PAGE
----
Richly spiced, steaming hot, a jumble of flavor and a variety of ingredients: is it any wonder one of Pakistan’s most popular traditional dishes is biryani? Available everywhere, from roadside stands to the finest five-star hotels, biryani is a ubiquitous delight that transcends the usual boundaries dividing this society. Whatever your caste, class, religion or sect, here’s one food we all find ourselves gathering for. One of the reasons for this is the versatility of the recipe. You can choose the kind of rice you use in it. You can choose the kind of meat you put in it, or none at all. You can choose which cooking technique you want to try–there are quite few ways to make it. You can choose how you want to eat it: with extra spice or with pickles; with gravy or with raita (yogurt sauce with mint or other seasonings added); with shami kebabs (flat patties, which themselves may be made with your choice of meat or only lentils) or with the Pakistani take on salad–another local recipe, comprising shredded cabbage, cucumber and tomatoes, generally provided without dressing–or even with sliced boiled egg. There’s a combination for everyone. The great adaptability of this dish to the peculiarities of palate and the limitations of resources means anyone willing to sample it is welcome to do so.
Biryani is also more than just a tasty dish good for any occasion; something about this fragrant concoction speaks to the Pakistani temperament, and often the act of making and eating it becomes an opportunity for self-expression. Whether you’re a home cook or a restaurant chef, how you make biryani can say a lot about you. From the ingredients you use to the combination of herbs and spices, and the way you prefer it to be served, every part of the process is an opportunity to leave your signature. I’ve been able to tell how well I’ll get along with someone simply from the condiment they ate their biryani with. Gentle and mild or fiery and hot, infused with many herbs and complicated mix of spices or plain and humble, biryani is one of the simplest ways to say: this is who I am; this is where I come from; this is what I like. It’s no surprise, then, that no two recipes come out exactly alike.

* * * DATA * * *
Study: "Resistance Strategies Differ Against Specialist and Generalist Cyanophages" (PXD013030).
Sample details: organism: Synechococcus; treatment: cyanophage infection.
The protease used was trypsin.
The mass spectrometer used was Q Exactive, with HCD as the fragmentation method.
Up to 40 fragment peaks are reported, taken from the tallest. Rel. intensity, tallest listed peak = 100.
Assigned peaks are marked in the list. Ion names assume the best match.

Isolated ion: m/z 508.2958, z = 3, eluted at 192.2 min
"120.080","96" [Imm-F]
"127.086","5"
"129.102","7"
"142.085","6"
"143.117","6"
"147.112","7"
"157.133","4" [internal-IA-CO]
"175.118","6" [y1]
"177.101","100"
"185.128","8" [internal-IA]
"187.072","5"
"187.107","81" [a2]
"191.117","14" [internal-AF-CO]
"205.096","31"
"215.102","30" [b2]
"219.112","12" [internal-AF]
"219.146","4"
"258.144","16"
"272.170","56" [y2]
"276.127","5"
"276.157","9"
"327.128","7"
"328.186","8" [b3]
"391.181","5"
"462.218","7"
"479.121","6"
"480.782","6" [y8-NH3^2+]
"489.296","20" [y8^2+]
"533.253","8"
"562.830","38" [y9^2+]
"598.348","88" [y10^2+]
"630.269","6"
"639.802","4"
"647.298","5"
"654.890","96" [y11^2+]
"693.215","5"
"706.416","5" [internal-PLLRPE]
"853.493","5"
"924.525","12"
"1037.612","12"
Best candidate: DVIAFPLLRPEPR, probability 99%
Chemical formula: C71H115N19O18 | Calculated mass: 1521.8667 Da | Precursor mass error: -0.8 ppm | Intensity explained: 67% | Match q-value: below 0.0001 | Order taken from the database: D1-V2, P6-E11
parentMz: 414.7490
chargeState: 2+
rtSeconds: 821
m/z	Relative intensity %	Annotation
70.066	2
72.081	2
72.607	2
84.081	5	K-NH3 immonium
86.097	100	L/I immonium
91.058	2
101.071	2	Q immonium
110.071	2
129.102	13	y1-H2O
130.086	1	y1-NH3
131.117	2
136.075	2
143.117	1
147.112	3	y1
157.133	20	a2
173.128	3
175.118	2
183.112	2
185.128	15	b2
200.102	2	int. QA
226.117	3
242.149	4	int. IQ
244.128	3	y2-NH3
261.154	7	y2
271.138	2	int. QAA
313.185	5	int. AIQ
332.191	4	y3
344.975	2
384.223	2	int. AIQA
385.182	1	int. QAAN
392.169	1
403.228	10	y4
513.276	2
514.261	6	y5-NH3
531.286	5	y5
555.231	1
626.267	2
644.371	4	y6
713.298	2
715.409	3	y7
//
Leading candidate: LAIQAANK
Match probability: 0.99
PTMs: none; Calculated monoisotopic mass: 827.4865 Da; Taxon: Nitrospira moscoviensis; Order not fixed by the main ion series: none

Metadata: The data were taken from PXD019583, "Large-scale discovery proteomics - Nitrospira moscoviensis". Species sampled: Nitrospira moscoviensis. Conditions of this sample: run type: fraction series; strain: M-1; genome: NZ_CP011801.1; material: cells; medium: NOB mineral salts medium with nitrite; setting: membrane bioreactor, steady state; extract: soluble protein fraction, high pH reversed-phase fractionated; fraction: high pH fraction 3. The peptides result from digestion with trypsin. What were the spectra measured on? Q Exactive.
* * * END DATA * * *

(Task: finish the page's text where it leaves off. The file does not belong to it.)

Biryani is a part of the nation’s fading history. As a dish invented to please the palate of Mughal kings, it reminds of us of the cultural glory that once was. Although the kings may be gone for good, but in kitchens throughout the country, a lost empire is revived once more in the aroma of rice and spice.
Pakistanis implicitly understand the symbolic meaning of biryani. As the layers of ingredients come together in perfect unity to create an unforgettable medley of flavor, so too does biryani represent the layers of society coming together for the greater good. Biryani is an allegory. It’s also an allegory often misused; we remark cynically upon the menu of certain political campaigns: biryani served up with a heavy dose of divisive political rhetoric. In the eyes of biryani lovers, it is unforgivable even if it is not uncommon. Suffice it to say that Pakistanis take their biryani very seriously. At once a lesson in history, an artistic statement, an opportunity to bond, and a symbol of hope and solidarity, it is also a warning how easily the greatest of our values may be appropriated by those who do not have our society’s best interest at heart. I pray the word of caution is not lost on us. Our future depends on it.
N.B. This task required us to write a single paragraph using transitions to improve the flow; I’ve edited it slightly into multiple paragraphs and removed the transitions for the sake of readability and because I kind of like choppy writing. My selected topic was to write four reasons explaining the cultural importance of any particular traditional food. I chose one that I’m always ready to eat some more of. (^_^)